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Are there any standards in higher education (any country) on when lecturers (any level, any field) have a private office or a shared office?

I know it's a good idea to provide 'consultation time' for students as one-on-one teaching helps the student in so many ways. However, in a shared office it seems that some of the benefits of one-on-one teaching disappear. For example, the student is less likely to be concerned about how they look in front of others if it's in a private office but if there are other teachers (perhaps with other students) then your student will have those issues again.

So, are there any standards about private vs shared offices for university lecturers?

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    Are there any standards in higher education... — No. – JeffE Mar 29 '13 at 13:33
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You're going to find answers all over the map for this one (i.e., there probably aren't "standards"). I personally like having a private office so I can get the most work done, but I'm generally comfortable with a shared space if it doesn't get too loud. I have found that it is rare for students to worry about how they perform if they are just trying to get help figuring out the material. If there are conference rooms or open classrooms available, that's sometimes a good place to tutor students, too.

For what it's worth, I never have closed door meetings with students because that has the potential to lead to allegations of improper relationships, etc. If a student does have something private to discuss, I'll ask them to take a walk around campus where we are visible but can't be heard, or to go into a conference room that has windows into the hallway.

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    +1 For that has the potential to lead to allegations of improper relationships, etc. – scaaahu Mar 29 '13 at 5:34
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    +1 for same reason as @scaaahu. My advisor would never close the door while meeting with students, and my wife's advisor does the same. An ounce of prevention is worth a pound of not being accused of inappropriate behavior. – eykanal Mar 29 '13 at 12:11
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    I think there's still a big difference between having the door open and having someone else actually in the room (probably trying to do their own work) during a meeting with a student, though. – Tara B Mar 29 '13 at 15:09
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I don't think there are likely to be any standards that address this issue specifically.

For example, the Northwest Commission on Colleges and Universities, one of the recognized regional accrediting agencies in the US, has published its standards. The closest they come to discussing office space is Standard 2.G.1:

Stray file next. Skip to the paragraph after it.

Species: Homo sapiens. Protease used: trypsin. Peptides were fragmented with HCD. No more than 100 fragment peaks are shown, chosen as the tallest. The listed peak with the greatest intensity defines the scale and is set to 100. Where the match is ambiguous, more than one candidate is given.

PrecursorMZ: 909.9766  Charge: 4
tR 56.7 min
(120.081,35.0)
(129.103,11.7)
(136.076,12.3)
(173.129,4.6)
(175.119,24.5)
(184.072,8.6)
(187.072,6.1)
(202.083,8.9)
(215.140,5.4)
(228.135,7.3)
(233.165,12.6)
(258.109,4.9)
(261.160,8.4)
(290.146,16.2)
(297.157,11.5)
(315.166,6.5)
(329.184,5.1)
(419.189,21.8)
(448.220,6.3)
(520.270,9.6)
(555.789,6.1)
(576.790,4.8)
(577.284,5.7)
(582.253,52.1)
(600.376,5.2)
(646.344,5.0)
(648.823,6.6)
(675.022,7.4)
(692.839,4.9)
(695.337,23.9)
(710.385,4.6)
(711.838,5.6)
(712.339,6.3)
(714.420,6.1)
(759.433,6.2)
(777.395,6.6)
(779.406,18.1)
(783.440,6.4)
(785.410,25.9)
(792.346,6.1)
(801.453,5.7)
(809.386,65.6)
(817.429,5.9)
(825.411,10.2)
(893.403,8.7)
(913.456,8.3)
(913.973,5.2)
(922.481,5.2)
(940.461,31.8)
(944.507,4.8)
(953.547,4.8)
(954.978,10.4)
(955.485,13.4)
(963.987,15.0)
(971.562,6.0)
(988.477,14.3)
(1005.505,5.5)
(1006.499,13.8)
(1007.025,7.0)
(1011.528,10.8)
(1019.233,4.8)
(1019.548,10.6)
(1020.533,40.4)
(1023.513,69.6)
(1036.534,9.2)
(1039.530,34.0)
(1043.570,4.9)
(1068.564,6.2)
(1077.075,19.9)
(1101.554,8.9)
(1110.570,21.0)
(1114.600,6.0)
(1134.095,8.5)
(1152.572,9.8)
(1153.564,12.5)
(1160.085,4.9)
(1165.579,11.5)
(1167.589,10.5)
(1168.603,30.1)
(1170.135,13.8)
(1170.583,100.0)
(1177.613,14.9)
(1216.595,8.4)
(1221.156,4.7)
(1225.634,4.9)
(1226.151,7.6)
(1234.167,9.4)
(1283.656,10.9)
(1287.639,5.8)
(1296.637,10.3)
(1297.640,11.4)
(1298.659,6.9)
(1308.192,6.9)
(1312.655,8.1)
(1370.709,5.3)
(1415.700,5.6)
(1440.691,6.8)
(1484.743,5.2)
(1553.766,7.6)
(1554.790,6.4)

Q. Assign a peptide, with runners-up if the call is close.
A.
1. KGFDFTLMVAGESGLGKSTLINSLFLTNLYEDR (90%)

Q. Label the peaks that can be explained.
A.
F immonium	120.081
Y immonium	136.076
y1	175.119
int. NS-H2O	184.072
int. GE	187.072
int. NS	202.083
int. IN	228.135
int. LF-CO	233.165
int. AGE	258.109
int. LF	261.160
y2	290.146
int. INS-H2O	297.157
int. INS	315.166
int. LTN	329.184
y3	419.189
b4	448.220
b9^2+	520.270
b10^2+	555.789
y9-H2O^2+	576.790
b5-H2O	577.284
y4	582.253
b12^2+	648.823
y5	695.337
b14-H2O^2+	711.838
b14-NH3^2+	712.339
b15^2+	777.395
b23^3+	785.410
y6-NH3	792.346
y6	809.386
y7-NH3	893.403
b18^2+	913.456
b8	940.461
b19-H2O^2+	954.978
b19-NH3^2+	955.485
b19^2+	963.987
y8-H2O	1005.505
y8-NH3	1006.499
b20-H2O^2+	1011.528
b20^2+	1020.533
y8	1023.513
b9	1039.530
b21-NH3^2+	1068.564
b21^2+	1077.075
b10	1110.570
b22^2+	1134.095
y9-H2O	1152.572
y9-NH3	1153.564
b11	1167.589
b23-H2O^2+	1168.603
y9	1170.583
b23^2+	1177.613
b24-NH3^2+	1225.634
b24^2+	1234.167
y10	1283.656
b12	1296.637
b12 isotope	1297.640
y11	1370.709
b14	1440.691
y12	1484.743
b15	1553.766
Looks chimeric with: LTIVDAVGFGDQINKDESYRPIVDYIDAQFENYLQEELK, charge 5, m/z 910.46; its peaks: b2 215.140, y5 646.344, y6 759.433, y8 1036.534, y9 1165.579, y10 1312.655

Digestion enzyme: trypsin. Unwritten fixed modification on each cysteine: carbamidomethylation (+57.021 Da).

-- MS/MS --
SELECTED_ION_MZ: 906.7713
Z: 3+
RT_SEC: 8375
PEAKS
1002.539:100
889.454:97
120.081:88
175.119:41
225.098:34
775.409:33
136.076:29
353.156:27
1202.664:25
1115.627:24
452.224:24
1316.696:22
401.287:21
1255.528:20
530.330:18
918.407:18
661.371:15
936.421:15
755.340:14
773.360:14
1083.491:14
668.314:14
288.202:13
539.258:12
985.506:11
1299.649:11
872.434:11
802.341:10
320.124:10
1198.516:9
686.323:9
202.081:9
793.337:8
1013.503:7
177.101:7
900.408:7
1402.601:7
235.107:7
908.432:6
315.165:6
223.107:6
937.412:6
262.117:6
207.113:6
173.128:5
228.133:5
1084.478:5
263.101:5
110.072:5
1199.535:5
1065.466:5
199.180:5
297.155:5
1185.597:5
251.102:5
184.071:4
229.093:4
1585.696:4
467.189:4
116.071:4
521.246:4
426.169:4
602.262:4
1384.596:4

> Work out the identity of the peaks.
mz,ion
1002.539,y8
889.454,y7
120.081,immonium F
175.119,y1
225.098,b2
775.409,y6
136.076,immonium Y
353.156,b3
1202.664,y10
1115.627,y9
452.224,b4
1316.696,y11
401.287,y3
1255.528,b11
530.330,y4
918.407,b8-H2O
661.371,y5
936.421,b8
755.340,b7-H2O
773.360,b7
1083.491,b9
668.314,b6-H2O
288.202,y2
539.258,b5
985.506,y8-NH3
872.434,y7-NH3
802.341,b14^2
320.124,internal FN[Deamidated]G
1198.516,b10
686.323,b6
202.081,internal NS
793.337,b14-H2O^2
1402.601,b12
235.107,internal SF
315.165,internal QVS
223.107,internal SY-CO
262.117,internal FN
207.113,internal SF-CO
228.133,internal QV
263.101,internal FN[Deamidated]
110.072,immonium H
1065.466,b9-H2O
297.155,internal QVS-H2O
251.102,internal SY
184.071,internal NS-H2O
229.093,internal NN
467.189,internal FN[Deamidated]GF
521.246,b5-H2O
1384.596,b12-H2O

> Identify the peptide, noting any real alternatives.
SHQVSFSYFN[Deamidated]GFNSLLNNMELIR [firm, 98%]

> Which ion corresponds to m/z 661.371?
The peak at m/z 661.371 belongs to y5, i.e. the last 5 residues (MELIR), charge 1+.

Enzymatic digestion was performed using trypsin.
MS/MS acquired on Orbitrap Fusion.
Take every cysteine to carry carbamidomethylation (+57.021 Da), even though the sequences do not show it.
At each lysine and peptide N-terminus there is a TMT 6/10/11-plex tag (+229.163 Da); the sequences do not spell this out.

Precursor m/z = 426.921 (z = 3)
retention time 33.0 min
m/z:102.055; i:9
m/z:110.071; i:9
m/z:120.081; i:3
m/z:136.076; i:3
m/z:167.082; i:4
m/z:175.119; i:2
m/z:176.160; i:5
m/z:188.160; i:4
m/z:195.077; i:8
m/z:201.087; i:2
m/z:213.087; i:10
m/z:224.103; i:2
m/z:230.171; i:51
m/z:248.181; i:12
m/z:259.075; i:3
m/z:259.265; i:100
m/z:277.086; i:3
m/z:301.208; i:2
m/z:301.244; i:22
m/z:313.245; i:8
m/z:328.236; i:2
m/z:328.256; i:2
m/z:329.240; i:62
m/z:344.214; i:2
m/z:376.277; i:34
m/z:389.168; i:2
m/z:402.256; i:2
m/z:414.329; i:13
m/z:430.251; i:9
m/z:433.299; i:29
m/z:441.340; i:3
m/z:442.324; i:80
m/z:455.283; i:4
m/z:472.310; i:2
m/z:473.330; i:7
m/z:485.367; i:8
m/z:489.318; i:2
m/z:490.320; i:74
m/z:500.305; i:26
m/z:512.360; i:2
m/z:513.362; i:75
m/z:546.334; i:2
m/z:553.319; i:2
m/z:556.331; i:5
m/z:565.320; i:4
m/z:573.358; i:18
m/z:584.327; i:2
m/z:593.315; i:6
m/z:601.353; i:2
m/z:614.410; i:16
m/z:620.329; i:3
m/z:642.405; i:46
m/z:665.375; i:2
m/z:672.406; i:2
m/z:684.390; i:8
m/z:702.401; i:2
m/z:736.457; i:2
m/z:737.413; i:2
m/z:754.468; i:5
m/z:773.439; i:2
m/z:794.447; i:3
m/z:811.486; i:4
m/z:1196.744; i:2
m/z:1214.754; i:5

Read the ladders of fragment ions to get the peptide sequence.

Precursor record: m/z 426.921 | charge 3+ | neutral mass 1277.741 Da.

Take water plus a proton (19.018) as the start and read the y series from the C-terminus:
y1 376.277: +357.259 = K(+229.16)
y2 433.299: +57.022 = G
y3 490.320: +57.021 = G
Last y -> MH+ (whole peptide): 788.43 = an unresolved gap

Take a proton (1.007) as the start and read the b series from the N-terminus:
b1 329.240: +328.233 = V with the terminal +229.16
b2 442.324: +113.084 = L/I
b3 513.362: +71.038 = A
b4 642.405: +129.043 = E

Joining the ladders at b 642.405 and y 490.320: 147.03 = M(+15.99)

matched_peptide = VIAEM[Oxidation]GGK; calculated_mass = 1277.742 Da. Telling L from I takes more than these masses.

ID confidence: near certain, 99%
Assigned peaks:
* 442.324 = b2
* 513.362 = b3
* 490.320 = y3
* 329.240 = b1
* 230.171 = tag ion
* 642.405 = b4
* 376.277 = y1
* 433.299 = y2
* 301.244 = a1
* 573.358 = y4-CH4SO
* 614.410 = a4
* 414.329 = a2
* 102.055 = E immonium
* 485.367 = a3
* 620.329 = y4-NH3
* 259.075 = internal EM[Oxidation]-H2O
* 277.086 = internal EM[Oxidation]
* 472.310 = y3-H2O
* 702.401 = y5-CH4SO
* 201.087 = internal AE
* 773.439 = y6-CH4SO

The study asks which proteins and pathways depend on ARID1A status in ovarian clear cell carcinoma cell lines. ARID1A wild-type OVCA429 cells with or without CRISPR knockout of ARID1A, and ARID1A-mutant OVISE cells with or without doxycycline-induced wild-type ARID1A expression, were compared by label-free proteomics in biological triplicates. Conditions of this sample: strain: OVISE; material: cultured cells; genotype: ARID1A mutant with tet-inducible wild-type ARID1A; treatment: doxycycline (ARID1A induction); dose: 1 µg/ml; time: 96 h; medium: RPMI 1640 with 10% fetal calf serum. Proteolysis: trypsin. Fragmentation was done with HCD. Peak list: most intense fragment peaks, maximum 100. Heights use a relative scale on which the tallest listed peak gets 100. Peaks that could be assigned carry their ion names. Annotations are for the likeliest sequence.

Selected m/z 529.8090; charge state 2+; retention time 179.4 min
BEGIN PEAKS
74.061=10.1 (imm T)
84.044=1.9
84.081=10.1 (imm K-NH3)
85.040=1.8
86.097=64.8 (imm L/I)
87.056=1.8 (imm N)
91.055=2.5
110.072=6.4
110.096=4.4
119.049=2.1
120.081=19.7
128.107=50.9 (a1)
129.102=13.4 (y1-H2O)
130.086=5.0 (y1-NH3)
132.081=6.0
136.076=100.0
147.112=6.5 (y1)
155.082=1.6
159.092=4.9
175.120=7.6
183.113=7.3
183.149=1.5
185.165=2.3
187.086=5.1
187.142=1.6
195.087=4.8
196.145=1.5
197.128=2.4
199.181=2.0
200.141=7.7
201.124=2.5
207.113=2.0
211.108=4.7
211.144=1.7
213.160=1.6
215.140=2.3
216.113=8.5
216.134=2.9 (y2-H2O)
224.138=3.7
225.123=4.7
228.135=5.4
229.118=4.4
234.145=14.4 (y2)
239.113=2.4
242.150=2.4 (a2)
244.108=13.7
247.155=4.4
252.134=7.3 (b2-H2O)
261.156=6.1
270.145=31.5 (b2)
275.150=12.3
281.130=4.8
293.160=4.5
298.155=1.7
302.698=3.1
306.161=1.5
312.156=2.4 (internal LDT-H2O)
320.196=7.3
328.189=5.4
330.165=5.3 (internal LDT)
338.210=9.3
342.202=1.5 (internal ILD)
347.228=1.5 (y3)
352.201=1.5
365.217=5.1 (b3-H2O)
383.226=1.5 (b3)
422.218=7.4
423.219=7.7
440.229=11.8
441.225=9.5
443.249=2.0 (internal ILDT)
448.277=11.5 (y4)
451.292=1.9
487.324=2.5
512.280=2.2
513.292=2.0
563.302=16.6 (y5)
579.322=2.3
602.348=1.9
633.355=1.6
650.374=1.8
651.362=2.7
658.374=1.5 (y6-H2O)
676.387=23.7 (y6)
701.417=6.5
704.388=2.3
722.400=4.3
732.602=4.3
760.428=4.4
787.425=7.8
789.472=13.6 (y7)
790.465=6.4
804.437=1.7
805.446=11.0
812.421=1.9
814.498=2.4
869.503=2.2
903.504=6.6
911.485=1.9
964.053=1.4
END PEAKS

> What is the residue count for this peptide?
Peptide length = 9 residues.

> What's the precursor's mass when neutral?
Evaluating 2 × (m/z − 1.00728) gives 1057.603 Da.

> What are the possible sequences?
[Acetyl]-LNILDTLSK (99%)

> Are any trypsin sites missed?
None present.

Consistent with its mission, core themes, and characteristics, the institution creates and maintains physical facilities that are accessible, safe, secure, and sufficient in quantity and quality to ensure healthful learning and working environments that support the institution’s mission, programs, and services.

Obviously this leaves a lot of leeway. If an institution were to assign 17 professors to a broom closet, an accrediting agency might take note, but private offices versus shared isn't likely to be addressed.

In the US, I have seen places where everyone from graduate instructors on up gets private offices, and I have seen places where even full professors share.

If you're looking for arguments to convince your dean that your department needs more office space, I doubt that standards are the way to go about it.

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I can give two views:

In France, quite often you share office with other people from the same department. However, offices are in general a no-meeting space as long as your office mates are there and are not part of the meeting. You have black/white-boards on the corridors, several small meeting rooms etc. Of course, coming into an office and chatting for 1 or 2 minutes is usually fine. On the other hand, people even go to the corridor to answer their cell phone, so that they don't disturb others.

In the Czech Republic, it depends mostly on the space available. However, in general at the universities, silence in an office is less a standard than in France.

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Everybody needs privacy; to really discuss this issue some ambiguities must be removed. Imagine a chemistry lecturer sharing an office with a political science lecturer? This will only lead to total confusion. Though it might help both lecturers to diversify their ideas, but will not help academically.

I would suggest one senior lecturer with an assistant lecturer from the same field sharing an office. This will help the junior lecturer, and one hopes that the senior academic may learn from his/her younger colleague as well.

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